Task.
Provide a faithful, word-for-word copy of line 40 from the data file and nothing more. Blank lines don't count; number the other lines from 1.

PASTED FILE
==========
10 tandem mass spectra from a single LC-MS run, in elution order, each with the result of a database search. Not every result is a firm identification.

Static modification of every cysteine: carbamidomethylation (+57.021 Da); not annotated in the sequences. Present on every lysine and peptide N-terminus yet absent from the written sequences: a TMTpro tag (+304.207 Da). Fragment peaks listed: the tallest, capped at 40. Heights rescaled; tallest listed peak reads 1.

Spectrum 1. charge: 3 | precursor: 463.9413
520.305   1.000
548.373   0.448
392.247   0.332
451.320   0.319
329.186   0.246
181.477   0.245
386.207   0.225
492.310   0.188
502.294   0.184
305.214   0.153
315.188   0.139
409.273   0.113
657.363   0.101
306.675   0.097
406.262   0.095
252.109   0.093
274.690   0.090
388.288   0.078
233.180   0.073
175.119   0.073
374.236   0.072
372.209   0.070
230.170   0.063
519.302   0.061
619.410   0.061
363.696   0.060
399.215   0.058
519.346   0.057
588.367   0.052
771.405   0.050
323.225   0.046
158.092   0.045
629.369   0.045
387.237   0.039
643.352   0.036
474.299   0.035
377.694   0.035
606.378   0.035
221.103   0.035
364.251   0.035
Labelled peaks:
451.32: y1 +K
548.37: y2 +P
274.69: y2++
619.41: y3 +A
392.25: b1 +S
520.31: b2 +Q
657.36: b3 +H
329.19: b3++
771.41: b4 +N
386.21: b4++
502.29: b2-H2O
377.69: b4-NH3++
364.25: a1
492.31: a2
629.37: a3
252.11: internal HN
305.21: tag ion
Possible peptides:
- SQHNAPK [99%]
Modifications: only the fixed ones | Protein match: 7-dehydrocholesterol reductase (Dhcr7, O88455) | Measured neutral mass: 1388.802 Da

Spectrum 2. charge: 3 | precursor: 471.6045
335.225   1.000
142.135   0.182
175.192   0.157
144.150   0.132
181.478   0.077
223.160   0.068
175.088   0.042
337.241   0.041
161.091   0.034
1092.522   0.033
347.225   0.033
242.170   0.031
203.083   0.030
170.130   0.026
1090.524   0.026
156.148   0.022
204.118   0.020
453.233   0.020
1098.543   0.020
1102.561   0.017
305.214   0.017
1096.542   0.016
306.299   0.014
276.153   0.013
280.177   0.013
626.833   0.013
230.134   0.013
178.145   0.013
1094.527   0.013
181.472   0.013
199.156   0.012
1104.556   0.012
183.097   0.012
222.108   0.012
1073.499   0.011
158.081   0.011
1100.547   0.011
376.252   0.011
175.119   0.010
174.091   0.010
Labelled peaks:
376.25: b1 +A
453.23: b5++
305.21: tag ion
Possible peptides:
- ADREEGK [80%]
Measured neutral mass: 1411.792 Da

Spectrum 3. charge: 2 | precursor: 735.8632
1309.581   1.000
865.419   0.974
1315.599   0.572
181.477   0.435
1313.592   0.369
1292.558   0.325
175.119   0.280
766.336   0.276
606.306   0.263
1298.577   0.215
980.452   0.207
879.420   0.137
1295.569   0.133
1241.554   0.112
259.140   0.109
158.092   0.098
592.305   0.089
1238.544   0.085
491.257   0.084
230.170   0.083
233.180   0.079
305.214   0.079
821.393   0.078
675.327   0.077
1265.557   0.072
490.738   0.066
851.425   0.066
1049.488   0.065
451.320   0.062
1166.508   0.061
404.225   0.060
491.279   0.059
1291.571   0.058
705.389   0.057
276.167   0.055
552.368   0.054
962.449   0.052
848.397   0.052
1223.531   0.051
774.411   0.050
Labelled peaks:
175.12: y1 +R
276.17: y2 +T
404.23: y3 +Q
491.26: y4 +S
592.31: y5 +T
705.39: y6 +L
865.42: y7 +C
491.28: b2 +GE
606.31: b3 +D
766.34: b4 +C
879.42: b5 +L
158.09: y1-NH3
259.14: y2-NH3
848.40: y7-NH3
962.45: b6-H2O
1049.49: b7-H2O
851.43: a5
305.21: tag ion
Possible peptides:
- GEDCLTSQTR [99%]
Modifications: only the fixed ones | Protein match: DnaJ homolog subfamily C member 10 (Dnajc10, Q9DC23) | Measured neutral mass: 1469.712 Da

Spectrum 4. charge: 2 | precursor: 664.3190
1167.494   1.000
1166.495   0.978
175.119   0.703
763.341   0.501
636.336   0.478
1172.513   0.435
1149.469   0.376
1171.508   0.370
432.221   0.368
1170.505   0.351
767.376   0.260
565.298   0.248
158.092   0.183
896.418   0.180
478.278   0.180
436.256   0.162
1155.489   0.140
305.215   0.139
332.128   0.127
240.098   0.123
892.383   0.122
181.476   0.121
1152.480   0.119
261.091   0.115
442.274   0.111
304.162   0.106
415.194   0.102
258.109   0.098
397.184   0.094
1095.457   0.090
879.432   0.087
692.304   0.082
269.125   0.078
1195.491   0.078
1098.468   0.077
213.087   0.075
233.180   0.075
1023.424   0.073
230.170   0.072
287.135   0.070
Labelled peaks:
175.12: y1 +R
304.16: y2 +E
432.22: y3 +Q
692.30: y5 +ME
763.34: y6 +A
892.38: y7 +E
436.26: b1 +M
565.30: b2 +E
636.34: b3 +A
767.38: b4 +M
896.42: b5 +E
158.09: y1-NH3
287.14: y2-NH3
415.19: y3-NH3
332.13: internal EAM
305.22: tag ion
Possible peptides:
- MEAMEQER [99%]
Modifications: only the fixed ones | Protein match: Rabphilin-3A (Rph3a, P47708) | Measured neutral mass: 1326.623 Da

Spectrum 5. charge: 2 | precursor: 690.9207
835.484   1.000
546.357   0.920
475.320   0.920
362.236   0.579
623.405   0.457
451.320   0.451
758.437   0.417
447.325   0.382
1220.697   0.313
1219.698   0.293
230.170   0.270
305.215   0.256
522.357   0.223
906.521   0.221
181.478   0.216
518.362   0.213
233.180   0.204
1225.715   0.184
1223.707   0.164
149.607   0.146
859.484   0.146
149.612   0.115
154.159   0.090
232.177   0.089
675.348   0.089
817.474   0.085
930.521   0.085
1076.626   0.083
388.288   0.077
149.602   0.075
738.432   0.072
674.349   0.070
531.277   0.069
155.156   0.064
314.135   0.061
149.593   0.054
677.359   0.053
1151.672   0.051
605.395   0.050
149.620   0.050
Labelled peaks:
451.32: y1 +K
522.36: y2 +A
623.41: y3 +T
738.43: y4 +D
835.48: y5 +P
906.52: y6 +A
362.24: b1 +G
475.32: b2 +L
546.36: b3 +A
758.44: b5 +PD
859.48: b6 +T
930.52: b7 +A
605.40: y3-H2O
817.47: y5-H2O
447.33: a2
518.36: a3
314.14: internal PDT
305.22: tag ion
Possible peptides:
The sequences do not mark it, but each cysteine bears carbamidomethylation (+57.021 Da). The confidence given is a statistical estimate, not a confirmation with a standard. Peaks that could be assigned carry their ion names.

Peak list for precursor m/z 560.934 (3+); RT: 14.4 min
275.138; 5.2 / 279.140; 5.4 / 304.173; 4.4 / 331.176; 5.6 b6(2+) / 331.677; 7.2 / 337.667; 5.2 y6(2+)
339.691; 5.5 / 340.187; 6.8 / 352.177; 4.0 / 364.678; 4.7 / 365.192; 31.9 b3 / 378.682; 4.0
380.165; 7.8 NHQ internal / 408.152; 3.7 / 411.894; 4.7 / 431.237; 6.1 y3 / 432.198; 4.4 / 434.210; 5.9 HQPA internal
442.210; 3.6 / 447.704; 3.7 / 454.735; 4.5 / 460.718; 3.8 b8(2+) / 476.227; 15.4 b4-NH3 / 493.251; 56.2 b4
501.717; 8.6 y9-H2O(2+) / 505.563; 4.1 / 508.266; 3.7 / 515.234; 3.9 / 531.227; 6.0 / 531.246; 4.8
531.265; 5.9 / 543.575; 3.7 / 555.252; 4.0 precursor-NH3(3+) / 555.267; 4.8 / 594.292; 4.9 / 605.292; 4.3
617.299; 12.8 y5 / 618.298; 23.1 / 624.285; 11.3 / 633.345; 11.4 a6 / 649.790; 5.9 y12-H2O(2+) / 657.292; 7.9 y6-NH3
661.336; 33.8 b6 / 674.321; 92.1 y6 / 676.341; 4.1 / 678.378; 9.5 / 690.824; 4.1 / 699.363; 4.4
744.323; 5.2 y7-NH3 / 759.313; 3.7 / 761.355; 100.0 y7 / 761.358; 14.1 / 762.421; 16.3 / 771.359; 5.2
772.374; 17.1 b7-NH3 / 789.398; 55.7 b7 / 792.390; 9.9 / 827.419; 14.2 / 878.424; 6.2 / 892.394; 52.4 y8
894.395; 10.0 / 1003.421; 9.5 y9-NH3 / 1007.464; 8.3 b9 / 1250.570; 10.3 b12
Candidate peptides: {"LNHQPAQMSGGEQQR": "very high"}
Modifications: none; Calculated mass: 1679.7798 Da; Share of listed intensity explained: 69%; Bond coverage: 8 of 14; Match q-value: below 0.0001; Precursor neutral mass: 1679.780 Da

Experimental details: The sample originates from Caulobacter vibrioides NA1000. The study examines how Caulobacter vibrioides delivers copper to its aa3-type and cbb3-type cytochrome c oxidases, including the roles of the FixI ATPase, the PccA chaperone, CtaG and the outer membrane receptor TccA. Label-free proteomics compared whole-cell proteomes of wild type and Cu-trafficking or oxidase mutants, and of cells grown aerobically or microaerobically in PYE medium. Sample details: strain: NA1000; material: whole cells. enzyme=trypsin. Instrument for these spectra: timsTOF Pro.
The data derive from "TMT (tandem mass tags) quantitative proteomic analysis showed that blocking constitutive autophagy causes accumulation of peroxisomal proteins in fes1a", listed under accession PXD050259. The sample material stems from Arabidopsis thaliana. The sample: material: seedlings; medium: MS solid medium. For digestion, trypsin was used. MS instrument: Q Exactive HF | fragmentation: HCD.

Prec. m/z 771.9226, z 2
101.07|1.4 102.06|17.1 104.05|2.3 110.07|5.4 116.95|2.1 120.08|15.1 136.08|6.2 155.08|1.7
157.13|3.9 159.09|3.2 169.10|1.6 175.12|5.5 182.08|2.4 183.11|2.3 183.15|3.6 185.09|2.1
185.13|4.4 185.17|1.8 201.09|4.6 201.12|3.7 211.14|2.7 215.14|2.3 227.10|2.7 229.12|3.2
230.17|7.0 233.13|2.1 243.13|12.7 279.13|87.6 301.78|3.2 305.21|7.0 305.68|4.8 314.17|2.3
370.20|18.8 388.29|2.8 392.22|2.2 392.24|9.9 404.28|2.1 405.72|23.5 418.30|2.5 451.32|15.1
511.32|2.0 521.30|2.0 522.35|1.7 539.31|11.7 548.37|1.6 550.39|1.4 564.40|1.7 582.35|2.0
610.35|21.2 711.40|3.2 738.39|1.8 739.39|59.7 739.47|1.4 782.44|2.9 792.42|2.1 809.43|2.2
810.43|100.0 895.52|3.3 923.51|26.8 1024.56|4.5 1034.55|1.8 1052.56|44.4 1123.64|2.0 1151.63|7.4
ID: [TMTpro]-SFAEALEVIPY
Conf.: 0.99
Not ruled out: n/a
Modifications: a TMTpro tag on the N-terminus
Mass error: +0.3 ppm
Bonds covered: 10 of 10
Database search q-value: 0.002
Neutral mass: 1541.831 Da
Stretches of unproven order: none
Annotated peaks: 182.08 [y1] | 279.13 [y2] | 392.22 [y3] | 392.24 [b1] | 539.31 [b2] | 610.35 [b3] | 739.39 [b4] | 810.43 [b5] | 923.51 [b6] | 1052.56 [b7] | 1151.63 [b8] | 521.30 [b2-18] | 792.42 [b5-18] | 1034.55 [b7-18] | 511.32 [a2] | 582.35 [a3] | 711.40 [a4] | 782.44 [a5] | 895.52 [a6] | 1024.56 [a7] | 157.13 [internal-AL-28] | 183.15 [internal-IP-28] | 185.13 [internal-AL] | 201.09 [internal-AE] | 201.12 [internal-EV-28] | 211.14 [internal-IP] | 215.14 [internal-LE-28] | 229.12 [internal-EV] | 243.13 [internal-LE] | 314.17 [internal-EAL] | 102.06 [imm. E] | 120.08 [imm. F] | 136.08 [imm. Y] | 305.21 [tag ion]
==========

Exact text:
377.694   0.035